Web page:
- Operating System: Remix OS 2.0 (Android 5.1)
- System on Chip: Allwinner A64
- Memory: 2GB
- Storage: 16GB, up to 128GB more via microSD
- Input/Output: 1x Megabit LAN, 1x HDMI, 1x microSD, 1x audio/mic combo jack, 2x USB 2.0
- Dimensions: 26 x 124 x 88 mm
- Small footprint
- All-rounded use
- Weak CPU
- Benchmark Results
- Antutu: 24,528 points
- 3DMark Ice Storm Extreme: 2,229 points
- PCMark Work 2.0: 2,311 points
Entry To Android PC
It is not often that we get relatively niche items from brands or manufacturers outside of our country, but once in a while we do get some. An example is the Remix Mini that was successfully crowdfunded two years ago. Below are our thoughts on the Android PC.
Our first impression of the Remix Mini is that it’s compact. Inside is the Android PC itself, a short HDMI cable, the power adapter, and a basic user’s guide. The mini PC itself is encased in black plastic, with rounded sides and the Remix logo on top. Being so small is really convenient, as the device doesn’t take up as much space as a PC or laptop. However, you can’t mount it to the back of a monitor either, unlike many Windows mini PCs.
Since it’s meant to be used as a PC, the Remix Mini has to have the relevant ports. Here, it comes with a Megabit LAN port (along with the Wireless N chip inside), HDMI port, and two USB 2.0 ports. Additionally, it has a microSD slot that supports cards of up to 128GB and a 3.5mm jack for a headset. With all these, the average PC user should have enough to be productive and consume content. The tricky part is if you need to use accessories like a card reader, especially if your card is a CF or SD card instead.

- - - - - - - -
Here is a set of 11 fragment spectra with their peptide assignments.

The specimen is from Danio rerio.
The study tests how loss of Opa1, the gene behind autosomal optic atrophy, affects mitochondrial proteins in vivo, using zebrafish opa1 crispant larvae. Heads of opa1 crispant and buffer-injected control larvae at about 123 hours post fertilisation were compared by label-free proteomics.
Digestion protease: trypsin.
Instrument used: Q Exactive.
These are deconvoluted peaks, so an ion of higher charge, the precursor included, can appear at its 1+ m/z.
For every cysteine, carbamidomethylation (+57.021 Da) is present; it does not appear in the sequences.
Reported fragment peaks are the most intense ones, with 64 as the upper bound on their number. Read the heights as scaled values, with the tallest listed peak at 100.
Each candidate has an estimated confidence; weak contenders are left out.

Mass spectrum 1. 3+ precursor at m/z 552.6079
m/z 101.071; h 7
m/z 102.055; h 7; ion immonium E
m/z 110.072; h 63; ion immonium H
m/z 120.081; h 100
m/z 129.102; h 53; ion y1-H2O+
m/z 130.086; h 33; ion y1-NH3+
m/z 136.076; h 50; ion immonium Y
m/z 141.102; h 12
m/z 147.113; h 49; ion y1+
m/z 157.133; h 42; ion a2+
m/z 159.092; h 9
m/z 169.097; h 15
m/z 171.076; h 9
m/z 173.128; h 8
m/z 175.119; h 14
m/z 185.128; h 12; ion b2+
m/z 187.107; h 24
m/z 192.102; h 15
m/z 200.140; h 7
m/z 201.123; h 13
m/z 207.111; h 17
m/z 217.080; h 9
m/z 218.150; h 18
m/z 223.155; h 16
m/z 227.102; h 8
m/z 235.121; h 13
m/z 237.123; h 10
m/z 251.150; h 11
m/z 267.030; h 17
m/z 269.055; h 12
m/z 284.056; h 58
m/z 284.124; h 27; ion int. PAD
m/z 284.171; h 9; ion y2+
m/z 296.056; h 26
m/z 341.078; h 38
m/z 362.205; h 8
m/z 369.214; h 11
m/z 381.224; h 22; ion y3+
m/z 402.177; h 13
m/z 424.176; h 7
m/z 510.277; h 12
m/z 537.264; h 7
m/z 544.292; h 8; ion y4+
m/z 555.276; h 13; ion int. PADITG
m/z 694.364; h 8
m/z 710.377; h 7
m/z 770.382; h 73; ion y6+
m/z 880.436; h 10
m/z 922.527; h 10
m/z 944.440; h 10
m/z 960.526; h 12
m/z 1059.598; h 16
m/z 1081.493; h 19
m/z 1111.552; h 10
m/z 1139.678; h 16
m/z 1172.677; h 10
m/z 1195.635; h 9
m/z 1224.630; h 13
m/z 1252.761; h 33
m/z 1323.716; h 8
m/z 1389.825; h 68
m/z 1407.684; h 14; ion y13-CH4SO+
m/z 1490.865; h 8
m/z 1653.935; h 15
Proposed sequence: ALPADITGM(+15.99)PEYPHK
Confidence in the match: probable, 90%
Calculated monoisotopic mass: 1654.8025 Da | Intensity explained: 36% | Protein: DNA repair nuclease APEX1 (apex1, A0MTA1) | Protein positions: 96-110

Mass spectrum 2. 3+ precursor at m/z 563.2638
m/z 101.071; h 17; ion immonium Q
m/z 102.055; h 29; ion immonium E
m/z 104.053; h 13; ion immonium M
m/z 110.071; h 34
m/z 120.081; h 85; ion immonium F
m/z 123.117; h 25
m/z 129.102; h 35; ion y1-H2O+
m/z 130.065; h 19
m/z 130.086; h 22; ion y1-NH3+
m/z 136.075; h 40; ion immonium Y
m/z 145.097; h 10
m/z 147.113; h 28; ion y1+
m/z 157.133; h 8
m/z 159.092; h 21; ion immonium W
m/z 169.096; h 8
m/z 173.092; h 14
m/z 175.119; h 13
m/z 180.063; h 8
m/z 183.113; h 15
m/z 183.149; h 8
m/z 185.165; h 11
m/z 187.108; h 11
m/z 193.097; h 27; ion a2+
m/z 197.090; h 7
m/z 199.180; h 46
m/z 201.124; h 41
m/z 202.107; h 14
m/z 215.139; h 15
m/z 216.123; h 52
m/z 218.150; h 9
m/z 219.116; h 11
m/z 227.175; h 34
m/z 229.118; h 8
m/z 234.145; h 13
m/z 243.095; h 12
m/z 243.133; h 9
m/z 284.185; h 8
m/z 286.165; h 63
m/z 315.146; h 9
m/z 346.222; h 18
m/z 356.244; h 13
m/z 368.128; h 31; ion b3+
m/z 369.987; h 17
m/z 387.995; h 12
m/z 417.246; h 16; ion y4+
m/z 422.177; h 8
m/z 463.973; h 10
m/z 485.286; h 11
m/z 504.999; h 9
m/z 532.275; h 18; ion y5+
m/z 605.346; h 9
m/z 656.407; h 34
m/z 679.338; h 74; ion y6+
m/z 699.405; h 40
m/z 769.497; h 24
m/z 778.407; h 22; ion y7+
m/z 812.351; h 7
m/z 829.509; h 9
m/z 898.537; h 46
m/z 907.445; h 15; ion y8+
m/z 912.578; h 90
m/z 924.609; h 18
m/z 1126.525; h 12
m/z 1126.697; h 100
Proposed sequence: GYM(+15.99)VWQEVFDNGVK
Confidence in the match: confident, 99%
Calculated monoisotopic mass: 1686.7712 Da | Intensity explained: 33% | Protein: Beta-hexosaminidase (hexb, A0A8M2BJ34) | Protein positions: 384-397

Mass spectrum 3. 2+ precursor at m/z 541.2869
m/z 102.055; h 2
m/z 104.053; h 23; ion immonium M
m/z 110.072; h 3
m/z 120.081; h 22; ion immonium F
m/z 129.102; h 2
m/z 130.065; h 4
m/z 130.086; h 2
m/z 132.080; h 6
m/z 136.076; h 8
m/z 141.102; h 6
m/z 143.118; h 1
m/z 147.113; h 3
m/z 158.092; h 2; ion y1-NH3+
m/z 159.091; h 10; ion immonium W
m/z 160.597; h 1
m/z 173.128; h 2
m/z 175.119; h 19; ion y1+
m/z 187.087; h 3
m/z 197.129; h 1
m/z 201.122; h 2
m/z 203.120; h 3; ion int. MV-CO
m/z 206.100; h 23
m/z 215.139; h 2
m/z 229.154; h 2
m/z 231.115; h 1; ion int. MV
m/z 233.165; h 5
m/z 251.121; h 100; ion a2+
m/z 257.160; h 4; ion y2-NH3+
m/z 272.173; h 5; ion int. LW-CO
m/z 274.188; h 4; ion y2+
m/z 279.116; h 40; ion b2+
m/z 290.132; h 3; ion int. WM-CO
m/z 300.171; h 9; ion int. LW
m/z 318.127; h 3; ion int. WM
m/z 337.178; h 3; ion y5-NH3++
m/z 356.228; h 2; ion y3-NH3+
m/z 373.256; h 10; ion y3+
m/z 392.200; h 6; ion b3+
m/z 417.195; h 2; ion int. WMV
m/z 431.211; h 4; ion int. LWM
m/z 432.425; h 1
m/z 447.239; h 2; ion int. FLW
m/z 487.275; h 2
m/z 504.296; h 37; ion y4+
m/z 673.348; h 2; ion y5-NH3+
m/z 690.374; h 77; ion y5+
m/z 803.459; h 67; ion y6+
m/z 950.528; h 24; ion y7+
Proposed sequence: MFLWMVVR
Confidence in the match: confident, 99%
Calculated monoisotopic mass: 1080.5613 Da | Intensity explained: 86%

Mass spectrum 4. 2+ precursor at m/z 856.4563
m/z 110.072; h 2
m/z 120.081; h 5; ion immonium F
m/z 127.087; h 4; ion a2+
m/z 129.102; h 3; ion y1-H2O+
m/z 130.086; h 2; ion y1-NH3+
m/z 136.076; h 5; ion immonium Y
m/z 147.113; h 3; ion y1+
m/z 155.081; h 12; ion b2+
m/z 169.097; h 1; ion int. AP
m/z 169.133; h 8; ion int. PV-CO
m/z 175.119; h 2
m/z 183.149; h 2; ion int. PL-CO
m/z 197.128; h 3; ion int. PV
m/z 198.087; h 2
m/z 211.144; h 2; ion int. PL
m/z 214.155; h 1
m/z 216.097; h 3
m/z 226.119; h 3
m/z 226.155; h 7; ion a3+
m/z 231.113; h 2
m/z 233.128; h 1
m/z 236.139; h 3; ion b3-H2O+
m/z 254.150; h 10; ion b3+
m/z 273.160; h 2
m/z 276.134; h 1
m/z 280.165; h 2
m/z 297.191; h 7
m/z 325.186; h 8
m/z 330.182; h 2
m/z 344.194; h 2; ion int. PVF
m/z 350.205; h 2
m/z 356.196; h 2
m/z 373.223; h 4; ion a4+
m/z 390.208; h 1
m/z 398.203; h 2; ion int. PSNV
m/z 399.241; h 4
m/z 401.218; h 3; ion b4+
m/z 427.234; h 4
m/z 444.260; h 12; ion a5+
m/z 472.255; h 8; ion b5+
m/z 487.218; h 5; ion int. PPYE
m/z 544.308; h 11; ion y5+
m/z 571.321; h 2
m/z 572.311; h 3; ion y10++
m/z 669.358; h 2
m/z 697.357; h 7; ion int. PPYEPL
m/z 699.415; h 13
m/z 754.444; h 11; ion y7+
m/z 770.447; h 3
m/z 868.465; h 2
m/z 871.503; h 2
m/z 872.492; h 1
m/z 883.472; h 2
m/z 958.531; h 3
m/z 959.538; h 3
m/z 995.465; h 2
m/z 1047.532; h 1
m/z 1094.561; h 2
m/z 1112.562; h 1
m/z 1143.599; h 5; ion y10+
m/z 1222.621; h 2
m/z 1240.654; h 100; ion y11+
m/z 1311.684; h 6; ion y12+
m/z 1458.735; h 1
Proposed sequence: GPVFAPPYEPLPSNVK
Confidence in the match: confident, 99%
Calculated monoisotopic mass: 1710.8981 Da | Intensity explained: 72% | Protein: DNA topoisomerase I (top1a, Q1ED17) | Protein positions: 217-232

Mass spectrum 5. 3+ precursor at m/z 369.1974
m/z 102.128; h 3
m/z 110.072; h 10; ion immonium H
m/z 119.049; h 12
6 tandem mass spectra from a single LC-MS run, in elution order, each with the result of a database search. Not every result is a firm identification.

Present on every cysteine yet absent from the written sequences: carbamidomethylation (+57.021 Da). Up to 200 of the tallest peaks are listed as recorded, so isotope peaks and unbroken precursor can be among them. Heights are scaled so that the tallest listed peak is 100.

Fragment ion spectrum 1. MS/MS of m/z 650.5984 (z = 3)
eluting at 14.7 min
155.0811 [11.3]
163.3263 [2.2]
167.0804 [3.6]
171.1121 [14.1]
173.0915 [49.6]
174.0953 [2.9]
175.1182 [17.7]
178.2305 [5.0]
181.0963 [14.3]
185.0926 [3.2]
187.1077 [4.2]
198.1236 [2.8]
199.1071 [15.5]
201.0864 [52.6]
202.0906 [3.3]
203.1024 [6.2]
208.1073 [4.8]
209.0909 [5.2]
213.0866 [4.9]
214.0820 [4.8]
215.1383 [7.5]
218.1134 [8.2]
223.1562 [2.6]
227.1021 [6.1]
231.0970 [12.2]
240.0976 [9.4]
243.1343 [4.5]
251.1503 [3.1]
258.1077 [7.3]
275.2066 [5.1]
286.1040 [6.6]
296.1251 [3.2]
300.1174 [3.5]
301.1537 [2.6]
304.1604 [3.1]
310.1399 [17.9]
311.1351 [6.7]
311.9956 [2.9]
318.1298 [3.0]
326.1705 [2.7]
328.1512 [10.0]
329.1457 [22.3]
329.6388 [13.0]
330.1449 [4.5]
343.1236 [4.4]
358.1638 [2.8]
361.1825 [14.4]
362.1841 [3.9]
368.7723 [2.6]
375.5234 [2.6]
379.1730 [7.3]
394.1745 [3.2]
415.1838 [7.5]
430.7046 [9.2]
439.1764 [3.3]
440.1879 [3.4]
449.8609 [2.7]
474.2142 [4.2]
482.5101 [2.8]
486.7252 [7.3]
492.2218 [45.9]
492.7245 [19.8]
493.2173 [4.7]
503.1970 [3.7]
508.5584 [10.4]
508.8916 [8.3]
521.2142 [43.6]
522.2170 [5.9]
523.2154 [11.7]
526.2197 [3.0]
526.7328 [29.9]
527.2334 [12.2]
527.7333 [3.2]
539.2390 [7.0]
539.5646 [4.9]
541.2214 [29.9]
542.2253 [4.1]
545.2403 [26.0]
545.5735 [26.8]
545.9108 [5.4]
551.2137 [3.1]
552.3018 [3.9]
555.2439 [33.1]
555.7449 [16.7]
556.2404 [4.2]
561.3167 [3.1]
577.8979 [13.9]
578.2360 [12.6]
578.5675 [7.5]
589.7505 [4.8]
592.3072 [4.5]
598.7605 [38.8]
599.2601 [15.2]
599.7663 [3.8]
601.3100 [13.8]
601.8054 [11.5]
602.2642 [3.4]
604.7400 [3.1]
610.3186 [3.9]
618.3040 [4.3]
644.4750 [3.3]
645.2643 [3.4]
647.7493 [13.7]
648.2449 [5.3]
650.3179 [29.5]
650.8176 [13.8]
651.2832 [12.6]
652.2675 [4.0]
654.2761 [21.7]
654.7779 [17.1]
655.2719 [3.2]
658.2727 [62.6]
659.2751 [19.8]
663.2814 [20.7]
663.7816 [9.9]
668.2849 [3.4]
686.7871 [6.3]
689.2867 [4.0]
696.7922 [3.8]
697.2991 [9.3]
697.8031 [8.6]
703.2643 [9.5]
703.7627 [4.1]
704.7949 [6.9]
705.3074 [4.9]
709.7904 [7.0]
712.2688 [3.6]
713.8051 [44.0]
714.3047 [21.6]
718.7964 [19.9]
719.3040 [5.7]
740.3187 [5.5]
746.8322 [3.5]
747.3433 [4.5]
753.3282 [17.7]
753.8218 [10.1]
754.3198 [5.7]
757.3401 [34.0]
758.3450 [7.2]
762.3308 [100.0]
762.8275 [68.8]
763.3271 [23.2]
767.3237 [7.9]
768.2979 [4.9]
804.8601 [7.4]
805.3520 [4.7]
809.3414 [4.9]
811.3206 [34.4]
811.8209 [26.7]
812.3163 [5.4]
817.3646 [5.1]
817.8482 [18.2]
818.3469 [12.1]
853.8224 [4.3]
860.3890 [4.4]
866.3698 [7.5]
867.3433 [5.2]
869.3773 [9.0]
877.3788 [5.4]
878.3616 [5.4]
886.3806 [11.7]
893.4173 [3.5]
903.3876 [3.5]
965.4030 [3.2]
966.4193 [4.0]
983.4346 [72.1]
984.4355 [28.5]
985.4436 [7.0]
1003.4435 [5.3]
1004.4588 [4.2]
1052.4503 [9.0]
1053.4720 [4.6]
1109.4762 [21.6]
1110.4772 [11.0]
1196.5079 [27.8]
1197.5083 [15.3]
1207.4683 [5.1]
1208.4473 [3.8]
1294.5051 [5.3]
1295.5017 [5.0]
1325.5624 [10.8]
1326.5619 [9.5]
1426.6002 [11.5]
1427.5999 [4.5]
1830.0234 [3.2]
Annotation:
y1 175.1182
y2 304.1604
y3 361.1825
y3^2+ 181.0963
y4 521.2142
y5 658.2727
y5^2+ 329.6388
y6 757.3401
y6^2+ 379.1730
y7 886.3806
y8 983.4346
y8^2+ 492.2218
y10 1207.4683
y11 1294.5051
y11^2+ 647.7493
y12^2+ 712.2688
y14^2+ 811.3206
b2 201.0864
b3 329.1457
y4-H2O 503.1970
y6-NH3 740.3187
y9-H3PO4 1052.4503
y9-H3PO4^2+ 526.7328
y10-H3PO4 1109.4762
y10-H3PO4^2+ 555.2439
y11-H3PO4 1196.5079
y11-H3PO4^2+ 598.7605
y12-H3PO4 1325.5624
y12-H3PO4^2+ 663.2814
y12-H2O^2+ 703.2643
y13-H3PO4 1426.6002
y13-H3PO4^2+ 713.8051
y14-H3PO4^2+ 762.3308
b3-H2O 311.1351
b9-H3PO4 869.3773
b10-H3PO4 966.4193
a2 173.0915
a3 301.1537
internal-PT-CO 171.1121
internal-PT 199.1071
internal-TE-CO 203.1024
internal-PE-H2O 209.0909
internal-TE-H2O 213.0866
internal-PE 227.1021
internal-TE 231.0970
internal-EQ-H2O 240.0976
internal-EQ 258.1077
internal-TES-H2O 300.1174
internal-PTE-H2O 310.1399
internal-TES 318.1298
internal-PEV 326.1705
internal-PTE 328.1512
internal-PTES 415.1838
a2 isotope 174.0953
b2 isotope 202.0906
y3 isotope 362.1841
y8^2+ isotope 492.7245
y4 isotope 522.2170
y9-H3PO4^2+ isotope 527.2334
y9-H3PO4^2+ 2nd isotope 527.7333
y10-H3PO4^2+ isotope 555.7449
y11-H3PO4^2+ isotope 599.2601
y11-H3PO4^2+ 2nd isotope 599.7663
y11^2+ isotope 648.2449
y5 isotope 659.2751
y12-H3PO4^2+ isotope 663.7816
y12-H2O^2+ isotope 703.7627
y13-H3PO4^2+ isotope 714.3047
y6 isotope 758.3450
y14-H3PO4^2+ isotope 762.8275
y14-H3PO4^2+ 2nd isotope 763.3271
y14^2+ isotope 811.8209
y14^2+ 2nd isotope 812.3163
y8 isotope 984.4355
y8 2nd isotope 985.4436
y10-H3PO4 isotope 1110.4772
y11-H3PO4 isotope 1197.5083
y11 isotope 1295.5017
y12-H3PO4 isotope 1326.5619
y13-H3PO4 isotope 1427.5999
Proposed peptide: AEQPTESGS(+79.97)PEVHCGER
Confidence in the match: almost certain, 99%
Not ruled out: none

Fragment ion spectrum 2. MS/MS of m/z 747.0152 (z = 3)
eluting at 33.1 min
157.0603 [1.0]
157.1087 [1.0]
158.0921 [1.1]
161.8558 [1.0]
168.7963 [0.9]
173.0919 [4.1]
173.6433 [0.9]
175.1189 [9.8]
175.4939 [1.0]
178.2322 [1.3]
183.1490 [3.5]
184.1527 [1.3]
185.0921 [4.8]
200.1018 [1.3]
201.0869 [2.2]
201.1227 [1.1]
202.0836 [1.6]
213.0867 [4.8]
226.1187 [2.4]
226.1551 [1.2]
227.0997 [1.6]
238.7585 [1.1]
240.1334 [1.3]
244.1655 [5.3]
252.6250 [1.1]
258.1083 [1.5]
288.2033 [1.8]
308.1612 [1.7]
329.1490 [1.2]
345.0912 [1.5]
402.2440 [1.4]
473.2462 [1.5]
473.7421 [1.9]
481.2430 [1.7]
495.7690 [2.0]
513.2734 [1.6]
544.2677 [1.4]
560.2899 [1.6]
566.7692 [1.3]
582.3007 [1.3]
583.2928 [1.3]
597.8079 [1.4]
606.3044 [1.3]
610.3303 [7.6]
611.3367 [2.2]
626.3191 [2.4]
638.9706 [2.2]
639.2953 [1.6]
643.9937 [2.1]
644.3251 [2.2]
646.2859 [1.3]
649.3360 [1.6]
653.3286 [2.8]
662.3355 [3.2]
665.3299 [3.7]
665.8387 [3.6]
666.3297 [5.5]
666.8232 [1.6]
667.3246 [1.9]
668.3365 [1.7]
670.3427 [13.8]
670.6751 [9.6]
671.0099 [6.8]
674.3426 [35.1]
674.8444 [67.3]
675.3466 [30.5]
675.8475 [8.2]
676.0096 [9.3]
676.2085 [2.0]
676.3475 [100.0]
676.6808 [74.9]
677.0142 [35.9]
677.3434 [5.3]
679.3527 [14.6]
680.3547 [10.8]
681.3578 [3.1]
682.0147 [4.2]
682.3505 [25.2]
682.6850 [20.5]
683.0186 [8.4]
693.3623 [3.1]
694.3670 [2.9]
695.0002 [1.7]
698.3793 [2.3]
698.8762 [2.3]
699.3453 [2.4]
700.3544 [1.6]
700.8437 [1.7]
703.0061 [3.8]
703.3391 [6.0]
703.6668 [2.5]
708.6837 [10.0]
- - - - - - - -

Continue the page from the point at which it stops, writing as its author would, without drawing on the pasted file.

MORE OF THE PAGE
Once all plugged in, lightly tapping on the top of the device boots it up, to which you can then get around to the initial start-up. All that’s required is the user’s preferred language and whatever apps the user wants to have right at the start. Within a few minutes the setup is done and you’re unlikely to encounter any hiccups here.
The unique thing about the Remix is that it feels familiar if you’re a PC user – it provides a lot of features you expect in a PC, such as resizing windows and keyboard shortcuts. However, you’ll experience some lag when resizing windows, likely due to a combination of the weak CPU and Android apps not being designed to do that. Aside from that, the device is fairly responsive for regular use. It allows you to not only to watch videos or listen to music, but also get work done on apps like Microsoft Office Work or play some of your favourite mobile games.
CHIP CONCLUDE: An inexpensive and excellent choice for a PC that provides basic office productivity, entertainment and even some gaming.
(previously published in issue October 2017)